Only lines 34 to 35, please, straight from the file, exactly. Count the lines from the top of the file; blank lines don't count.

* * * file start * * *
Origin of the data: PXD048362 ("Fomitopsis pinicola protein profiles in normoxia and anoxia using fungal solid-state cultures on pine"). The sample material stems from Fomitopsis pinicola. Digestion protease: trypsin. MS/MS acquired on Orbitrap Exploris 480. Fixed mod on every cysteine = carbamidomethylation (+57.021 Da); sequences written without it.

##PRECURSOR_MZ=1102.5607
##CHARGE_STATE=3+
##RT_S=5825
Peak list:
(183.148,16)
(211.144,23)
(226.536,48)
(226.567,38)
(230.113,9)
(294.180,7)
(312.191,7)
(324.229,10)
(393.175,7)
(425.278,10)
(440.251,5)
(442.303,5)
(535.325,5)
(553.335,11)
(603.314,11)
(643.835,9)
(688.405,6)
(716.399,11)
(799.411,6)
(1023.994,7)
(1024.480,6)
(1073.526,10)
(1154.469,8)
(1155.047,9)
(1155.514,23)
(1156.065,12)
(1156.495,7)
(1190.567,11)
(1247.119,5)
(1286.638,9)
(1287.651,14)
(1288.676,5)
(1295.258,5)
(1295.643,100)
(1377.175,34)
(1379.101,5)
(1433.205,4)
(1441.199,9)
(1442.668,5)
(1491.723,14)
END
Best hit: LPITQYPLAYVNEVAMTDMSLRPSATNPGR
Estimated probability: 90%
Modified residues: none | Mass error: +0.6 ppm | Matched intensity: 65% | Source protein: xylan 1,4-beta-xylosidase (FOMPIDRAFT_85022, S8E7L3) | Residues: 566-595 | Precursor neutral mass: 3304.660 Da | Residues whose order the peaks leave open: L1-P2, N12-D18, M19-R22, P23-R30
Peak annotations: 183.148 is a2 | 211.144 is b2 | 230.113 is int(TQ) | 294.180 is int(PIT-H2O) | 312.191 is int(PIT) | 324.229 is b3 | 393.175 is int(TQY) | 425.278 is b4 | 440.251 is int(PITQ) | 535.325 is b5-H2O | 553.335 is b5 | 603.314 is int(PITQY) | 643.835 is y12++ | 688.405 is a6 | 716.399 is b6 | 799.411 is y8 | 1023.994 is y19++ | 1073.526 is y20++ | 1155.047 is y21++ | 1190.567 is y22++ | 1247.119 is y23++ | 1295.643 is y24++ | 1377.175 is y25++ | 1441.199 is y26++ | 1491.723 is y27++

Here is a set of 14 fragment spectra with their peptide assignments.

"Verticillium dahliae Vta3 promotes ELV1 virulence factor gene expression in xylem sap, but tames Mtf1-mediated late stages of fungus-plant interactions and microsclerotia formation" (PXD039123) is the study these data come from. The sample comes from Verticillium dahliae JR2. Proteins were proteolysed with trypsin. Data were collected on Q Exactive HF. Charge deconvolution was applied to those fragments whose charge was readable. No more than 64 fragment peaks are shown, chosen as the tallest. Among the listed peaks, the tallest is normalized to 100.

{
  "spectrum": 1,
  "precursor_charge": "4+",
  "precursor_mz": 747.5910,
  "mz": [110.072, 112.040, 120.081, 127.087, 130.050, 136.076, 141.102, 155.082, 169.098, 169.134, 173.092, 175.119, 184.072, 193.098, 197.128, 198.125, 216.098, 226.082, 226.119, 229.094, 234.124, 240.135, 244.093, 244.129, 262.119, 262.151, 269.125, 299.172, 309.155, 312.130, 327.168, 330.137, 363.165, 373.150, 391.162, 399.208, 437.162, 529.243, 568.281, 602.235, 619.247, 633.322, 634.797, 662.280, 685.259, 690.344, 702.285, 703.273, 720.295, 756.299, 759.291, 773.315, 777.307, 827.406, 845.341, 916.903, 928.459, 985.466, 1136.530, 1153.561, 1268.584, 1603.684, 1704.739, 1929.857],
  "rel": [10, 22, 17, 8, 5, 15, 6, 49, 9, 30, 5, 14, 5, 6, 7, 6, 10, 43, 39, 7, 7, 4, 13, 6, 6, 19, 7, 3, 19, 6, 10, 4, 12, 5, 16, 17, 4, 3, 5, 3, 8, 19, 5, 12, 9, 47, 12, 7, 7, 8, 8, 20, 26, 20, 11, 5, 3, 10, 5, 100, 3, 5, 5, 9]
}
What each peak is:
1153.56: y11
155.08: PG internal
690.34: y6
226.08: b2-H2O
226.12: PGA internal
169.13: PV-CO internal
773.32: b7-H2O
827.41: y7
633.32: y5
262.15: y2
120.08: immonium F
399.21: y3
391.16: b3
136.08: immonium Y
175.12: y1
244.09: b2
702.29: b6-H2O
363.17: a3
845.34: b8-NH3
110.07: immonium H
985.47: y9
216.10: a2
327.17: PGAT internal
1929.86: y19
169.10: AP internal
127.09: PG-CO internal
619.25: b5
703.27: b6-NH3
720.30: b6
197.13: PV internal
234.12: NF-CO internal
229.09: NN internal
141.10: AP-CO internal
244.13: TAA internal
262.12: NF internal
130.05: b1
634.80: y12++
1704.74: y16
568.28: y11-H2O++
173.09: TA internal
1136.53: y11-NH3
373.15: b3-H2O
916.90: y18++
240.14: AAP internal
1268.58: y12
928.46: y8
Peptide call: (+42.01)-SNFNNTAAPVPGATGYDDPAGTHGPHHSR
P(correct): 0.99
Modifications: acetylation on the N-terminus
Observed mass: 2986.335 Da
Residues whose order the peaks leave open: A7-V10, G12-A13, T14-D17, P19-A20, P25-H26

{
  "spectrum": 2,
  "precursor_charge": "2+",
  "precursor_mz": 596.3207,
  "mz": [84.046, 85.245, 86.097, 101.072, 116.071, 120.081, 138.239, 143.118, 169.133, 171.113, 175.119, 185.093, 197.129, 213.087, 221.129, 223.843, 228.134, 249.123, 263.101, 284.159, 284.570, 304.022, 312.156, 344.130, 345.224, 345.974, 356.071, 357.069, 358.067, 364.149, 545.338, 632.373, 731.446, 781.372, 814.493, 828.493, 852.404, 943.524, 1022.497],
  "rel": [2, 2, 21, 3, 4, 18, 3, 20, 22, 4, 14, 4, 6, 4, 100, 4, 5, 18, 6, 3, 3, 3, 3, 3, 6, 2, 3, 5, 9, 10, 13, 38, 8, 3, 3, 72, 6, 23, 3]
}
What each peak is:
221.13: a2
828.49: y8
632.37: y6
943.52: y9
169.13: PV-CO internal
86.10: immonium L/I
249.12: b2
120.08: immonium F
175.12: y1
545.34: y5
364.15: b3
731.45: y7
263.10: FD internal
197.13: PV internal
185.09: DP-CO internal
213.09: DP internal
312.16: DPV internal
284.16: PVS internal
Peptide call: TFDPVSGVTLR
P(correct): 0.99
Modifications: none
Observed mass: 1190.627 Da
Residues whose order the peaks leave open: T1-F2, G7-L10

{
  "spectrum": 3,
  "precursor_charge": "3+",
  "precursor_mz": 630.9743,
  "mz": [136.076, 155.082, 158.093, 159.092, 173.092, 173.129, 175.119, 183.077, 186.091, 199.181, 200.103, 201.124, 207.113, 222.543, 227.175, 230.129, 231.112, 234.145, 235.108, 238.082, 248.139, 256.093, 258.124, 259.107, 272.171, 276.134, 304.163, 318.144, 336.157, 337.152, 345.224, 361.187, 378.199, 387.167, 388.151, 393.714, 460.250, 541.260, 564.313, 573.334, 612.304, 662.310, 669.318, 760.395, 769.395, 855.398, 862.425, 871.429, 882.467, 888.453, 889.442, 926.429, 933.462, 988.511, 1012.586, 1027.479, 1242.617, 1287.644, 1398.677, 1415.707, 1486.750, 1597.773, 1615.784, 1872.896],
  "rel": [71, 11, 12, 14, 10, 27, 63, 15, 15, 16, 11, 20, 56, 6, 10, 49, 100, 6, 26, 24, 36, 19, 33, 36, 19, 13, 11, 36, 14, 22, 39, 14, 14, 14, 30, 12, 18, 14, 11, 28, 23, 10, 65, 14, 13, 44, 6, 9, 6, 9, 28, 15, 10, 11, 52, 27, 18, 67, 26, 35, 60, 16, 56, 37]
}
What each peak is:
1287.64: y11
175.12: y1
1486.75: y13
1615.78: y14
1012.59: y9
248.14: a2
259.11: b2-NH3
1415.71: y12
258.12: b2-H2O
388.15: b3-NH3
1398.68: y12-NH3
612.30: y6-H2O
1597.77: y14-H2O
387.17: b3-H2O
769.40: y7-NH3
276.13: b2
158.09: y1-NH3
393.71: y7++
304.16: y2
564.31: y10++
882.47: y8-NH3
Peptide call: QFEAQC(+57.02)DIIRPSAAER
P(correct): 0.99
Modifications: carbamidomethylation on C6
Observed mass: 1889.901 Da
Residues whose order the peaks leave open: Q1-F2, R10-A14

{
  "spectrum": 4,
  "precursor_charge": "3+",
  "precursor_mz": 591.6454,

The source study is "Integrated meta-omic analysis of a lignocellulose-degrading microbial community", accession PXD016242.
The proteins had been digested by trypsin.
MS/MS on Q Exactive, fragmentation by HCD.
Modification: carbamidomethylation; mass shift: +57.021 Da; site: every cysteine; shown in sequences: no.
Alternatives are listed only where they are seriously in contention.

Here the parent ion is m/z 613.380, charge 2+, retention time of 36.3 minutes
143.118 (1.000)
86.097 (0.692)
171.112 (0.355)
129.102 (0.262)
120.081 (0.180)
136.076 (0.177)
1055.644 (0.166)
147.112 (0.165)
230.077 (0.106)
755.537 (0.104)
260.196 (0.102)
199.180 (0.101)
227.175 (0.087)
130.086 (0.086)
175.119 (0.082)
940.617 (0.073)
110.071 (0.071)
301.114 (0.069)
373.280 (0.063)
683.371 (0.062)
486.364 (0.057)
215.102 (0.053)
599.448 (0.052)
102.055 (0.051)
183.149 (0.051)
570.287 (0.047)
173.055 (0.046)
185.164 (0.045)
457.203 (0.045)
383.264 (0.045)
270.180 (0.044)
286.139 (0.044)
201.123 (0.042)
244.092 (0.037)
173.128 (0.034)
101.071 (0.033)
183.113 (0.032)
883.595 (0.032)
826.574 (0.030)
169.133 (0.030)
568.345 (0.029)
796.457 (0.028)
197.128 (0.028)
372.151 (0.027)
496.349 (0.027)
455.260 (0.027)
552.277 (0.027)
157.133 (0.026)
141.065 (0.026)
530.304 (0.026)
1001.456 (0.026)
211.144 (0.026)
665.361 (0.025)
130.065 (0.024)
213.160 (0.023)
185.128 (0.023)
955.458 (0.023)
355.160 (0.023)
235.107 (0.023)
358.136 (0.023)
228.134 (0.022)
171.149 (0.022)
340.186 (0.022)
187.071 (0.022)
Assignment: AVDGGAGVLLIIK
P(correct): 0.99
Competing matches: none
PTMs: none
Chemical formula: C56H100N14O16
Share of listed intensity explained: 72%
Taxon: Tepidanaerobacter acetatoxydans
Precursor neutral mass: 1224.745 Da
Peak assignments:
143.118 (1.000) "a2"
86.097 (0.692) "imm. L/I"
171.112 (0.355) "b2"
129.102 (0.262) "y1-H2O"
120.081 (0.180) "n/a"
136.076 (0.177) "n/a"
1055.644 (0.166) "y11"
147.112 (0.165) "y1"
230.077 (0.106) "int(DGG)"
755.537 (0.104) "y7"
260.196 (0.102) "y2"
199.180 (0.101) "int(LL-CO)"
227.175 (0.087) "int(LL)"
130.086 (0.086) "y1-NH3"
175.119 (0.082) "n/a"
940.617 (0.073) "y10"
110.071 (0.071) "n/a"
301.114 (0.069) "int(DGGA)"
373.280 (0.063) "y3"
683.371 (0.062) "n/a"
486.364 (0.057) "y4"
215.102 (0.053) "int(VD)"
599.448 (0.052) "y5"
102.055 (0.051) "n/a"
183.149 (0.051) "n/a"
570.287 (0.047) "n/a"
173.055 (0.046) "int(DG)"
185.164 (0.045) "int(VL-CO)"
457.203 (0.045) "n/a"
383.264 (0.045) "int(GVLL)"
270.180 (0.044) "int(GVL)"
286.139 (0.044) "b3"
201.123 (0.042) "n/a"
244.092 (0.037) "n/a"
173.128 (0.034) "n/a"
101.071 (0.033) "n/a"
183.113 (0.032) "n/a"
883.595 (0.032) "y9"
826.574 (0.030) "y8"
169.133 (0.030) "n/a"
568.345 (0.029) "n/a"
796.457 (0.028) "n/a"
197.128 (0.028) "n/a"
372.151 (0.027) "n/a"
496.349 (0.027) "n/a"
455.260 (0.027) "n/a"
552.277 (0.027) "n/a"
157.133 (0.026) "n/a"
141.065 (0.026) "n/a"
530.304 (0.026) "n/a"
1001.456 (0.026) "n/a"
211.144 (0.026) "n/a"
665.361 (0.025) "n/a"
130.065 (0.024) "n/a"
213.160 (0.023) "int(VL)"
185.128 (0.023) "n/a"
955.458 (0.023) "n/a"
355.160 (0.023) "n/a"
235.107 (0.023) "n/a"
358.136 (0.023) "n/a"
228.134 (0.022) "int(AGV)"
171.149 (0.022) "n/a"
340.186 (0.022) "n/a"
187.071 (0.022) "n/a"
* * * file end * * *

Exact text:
(1247.119,5)
(1286.638,9)